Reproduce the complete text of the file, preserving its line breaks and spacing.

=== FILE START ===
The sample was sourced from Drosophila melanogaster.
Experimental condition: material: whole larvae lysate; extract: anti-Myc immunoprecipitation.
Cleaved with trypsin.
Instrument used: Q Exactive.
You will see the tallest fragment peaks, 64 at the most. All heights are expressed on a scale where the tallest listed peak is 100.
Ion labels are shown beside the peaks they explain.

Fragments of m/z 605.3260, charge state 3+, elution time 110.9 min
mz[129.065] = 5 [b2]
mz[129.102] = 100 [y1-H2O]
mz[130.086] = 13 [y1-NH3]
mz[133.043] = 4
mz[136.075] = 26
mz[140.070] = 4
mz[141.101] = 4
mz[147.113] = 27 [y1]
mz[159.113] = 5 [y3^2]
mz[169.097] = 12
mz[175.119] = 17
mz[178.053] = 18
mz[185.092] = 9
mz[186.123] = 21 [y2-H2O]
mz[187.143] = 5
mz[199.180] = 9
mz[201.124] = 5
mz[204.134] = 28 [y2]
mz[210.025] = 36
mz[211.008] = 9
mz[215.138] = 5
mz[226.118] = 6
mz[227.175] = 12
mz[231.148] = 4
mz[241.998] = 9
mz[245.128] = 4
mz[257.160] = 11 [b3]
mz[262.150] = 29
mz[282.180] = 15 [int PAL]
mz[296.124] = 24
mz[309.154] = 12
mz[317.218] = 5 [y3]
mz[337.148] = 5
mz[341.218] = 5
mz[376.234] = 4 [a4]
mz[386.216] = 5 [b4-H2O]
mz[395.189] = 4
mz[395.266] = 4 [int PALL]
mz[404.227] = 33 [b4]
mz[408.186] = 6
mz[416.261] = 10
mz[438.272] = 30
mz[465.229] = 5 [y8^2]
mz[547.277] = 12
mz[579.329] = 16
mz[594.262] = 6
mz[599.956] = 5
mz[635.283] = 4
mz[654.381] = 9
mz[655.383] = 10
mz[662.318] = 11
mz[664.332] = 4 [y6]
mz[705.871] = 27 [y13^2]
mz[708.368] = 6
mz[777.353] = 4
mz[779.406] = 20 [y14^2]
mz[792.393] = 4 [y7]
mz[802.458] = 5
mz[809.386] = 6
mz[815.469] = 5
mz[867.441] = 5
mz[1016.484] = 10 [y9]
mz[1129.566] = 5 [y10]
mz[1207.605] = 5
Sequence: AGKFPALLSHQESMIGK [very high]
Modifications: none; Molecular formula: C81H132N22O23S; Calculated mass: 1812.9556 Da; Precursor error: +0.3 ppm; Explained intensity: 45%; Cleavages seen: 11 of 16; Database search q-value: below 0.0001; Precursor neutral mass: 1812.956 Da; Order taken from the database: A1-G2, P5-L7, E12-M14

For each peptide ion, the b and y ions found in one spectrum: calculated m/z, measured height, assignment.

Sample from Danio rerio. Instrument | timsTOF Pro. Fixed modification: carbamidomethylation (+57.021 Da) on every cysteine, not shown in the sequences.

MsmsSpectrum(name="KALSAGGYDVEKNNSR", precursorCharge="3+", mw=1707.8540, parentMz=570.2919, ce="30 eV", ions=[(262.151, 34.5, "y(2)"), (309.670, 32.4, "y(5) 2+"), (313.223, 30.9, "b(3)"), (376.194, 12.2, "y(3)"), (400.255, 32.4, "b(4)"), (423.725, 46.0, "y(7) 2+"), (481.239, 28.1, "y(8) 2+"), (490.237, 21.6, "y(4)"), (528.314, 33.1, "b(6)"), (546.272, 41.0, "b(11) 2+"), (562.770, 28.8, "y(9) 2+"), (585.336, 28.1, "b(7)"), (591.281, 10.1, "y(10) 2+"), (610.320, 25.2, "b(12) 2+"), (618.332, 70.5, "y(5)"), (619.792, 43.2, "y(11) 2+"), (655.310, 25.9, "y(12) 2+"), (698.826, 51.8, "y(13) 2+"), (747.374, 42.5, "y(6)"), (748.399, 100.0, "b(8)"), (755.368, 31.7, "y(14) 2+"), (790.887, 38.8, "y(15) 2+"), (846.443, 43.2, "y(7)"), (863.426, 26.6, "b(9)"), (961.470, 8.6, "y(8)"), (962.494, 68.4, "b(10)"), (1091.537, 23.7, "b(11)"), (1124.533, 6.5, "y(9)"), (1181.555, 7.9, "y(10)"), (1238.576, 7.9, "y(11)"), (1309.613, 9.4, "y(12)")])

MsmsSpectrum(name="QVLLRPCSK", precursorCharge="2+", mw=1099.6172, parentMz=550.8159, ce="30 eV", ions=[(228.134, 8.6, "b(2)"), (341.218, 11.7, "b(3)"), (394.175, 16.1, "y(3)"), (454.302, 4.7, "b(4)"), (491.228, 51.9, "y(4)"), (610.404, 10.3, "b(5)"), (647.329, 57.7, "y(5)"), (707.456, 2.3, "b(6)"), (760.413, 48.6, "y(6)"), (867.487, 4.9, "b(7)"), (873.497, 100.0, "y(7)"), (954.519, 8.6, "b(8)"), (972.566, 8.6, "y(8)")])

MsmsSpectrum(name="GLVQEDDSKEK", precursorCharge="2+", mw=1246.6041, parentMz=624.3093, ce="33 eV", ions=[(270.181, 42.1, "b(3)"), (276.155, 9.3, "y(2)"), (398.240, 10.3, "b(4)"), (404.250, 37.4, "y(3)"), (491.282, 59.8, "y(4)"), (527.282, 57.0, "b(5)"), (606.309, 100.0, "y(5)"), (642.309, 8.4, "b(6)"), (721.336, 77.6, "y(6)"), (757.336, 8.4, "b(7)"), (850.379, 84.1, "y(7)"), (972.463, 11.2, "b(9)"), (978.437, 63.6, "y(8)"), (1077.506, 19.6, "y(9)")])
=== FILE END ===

The sample was sourced from Drosophila melanogaster.
Experimental condition: material: whole larvae lysate; extract: anti-Myc immunoprecipitation.
Cleaved with trypsin.
Instrument used: Q Exactive.
You will see the tallest fragment peaks, 64 at the most. All heights are expressed on a scale where the tallest listed peak is 100.
Ion labels are shown beside the peaks they explain.

Fragments of m/z 605.3260, charge state 3+, elution time 110.9 min
mz[129.065] = 5 [b2]
mz[129.102] = 100 [y1-H2O]
mz[130.086] = 13 [y1-NH3]
mz[133.043] = 4
mz[136.075] = 26
mz[140.070] = 4
mz[141.101] = 4
mz[147.113] = 27 [y1]
mz[159.113] = 5 [y3^2]
mz[169.097] = 12
mz[175.119] = 17
mz[178.053] = 18
mz[185.092] = 9
mz[186.123] = 21 [y2-H2O]
mz[187.143] = 5
mz[199.180] = 9
mz[201.124] = 5
mz[204.134] = 28 [y2]
mz[210.025] = 36
mz[211.008] = 9
mz[215.138] = 5
mz[226.118] = 6
mz[227.175] = 12
mz[231.148] = 4
mz[241.998] = 9
mz[245.128] = 4
mz[257.160] = 11 [b3]
mz[262.150] = 29
mz[282.180] = 15 [int PAL]
mz[296.124] = 24
mz[309.154] = 12
mz[317.218] = 5 [y3]
mz[337.148] = 5
mz[341.218] = 5
mz[376.234] = 4 [a4]
mz[386.216] = 5 [b4-H2O]
mz[395.189] = 4
mz[395.266] = 4 [int PALL]
mz[404.227] = 33 [b4]
mz[408.186] = 6
mz[416.261] = 10
mz[438.272] = 30
mz[465.229] = 5 [y8^2]
mz[547.277] = 12
mz[579.329] = 16
mz[594.262] = 6
mz[599.956] = 5
mz[635.283] = 4
mz[654.381] = 9
mz[655.383] = 10
mz[662.318] = 11
mz[664.332] = 4 [y6]
mz[705.871] = 27 [y13^2]
mz[708.368] = 6
mz[777.353] = 4
mz[779.406] = 20 [y14^2]
mz[792.393] = 4 [y7]
mz[802.458] = 5
mz[809.386] = 6
mz[815.469] = 5
mz[867.441] = 5
mz[1016.484] = 10 [y9]
mz[1129.566] = 5 [y10]
mz[1207.605] = 5
Sequence: AGKFPALLSHQESMIGK [very high]
Modifications: none; Molecular formula: C81H132N22O23S; Calculated mass: 1812.9556 Da; Precursor error: +0.3 ppm; Explained intensity: 45%; Cleavages seen: 11 of 16; Database search q-value: below 0.0001; Precursor neutral mass: 1812.956 Da; Order taken from the database: A1-G2, P5-L7, E12-M14

For each peptide ion, the b and y ions found in one spectrum: calculated m/z, measured height, assignment.

Sample from Danio rerio. Instrument | timsTOF Pro. Fixed modification: carbamidomethylation (+57.021 Da) on every cysteine, not shown in the sequences.

MsmsSpectrum(name="KALSAGGYDVEKNNSR", precursorCharge="3+", mw=1707.8540, parentMz=570.2919, ce="30 eV", ions=[(262.151, 34.5, "y(2)"), (309.670, 32.4, "y(5) 2+"), (313.223, 30.9, "b(3)"), (376.194, 12.2, "y(3)"), (400.255, 32.4, "b(4)"), (423.725, 46.0, "y(7) 2+"), (481.239, 28.1, "y(8) 2+"), (490.237, 21.6, "y(4)"), (528.314, 33.1, "b(6)"), (546.272, 41.0, "b(11) 2+"), (562.770, 28.8, "y(9) 2+"), (585.336, 28.1, "b(7)"), (591.281, 10.1, "y(10) 2+"), (610.320, 25.2, "b(12) 2+"), (618.332, 70.5, "y(5)"), (619.792, 43.2, "y(11) 2+"), (655.310, 25.9, "y(12) 2+"), (698.826, 51.8, "y(13) 2+"), (747.374, 42.5, "y(6)"), (748.399, 100.0, "b(8)"), (755.368, 31.7, "y(14) 2+"), (790.887, 38.8, "y(15) 2+"), (846.443, 43.2, "y(7)"), (863.426, 26.6, "b(9)"), (961.470, 8.6, "y(8)"), (962.494, 68.4, "b(10)"), (1091.537, 23.7, "b(11)"), (1124.533, 6.5, "y(9)"), (1181.555, 7.9, "y(10)"), (1238.576, 7.9, "y(11)"), (1309.613, 9.4, "y(12)")])

MsmsSpectrum(name="QVLLRPCSK", precursorCharge="2+", mw=1099.6172, parentMz=550.8159, ce="30 eV", ions=[(228.134, 8.6, "b(2)"), (341.218, 11.7, "b(3)"), (394.175, 16.1, "y(3)"), (454.302, 4.7, "b(4)"), (491.228, 51.9, "y(4)"), (610.404, 10.3, "b(5)"), (647.329, 57.7, "y(5)"), (707.456, 2.3, "b(6)"), (760.413, 48.6, "y(6)"), (867.487, 4.9, "b(7)"), (873.497, 100.0, "y(7)"), (954.519, 8.6, "b(8)"), (972.566, 8.6, "y(8)")])

MsmsSpectrum(name="GLVQEDDSKEK", precursorCharge="2+", mw=1246.6041, parentMz=624.3093, ce="33 eV", ions=[(270.181, 42.1, "b(3)"), (276.155, 9.3, "y(2)"), (398.240, 10.3, "b(4)"), (404.250, 37.4, "y(3)"), (491.282, 59.8, "y(4)"), (527.282, 57.0, "b(5)"), (606.309, 100.0, "y(5)"), (642.309, 8.4, "b(6)"), (721.336, 77.6, "y(6)"), (757.336, 8.4, "b(7)"), (850.379, 84.1, "y(7)"), (972.463, 11.2, "b(9)"), (978.437, 63.6, "y(8)"), (1077.506, 19.6, "y(9)")])